The news changes daily, hourly, minute by minute at times. I’d drifted away from my excessive consumption of the stuff because of the depressing political developments but this has drawn me back, however unwillingly. My younger daughter is in Barcelona (finding it hard to believe that Britain is being so slow to act when it’s clear what needs to be done), my elder daughter working in the National Health Service, the Librarian working in the university sector which is just emerging from a series of scheduled strikes and now has to make very difficult decisions quickly, there are friends in Europe and North America. So yes, I watch the news: Canada, the Netherlands, Argentina; China, Myanmar, Iran; Hong Kong, Australia, India, Monaco, the United States. . . France, Spain, England.
In the past, we’ve had epidemics that turned out not to be so bad, others that were deadly but didn’t spread beyond a few countries, one that was hugely and widely destructive but still allowed vast numbers of people to feel that it wouldn’t affect them since they weren’t ‘like that’. Whenever the news of such threats first breaks, it’s inevitable that we wonder: is this The One?
Now we have Covid-19, a true pandemic – that seems to target predominantly the elderly or those with existing health problems but which may prove to be rather less discriminating. And while the elderly are regarded as most vulnerable to the virus, others are highly vulnerable to the related effects of it: the poor – cash-poor, time-poor, resource-poor – who don’t have the options and can’t make the choices that the luckier ones enjoy. So our government also needs to focus attention and resources on precisely those who have come off very badly under recent administrations: the impoverished, the precarious, the disabled, the unemployed, the homeless, those with the greatest needs and the least hope of meeting them.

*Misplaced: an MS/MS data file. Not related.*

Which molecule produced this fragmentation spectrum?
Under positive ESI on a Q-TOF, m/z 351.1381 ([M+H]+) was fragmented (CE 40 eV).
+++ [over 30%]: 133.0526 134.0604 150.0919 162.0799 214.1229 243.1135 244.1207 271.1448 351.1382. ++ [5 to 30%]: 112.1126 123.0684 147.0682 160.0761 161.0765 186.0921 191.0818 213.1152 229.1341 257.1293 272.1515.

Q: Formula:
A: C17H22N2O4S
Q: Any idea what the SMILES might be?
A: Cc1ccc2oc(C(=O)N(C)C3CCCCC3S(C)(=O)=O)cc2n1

But all this washing of hands! Pontius Pilate on steroids, I thought, impressing myself for the space of a heartbeat before remembering that it is, if anything, the opposite: a taking of personal responsibility rather than the avoidance of it. So the hands get washed alarmingly often, door handles are wiped, parcels put aside for a while. Otherwise, I just read, cook, write. Every day we go out for a reasonable walk, avoiding busy places and keeping a wary eye on other walkers. While the weather’s still cool, I wear gloves, not yet looking a little paranoid, though warmer days may foster that impression. But after all, just because you’re paranoid it doesn’t mean that the virus isn’t out to get you.
And behind closed doors? Are bookish types reading or re-reading Camus’ The Plague or John Christopher’s The Death of Grass or the more recent post-apocalyptic delights? Or are they rewriting Defoe’s Journal of a Plague Year? In Britain, more than a hundred thousand copies of Hilary Mantel’s The Mirror and the Light are being read: but at least everyone knows how that story ends.
Here comes a candle to light you to bed,
Here comes a chopper to chop off your head!
Covid-19 will clearly be with us for quite a while: and speculation about possible sequels has hardly begun.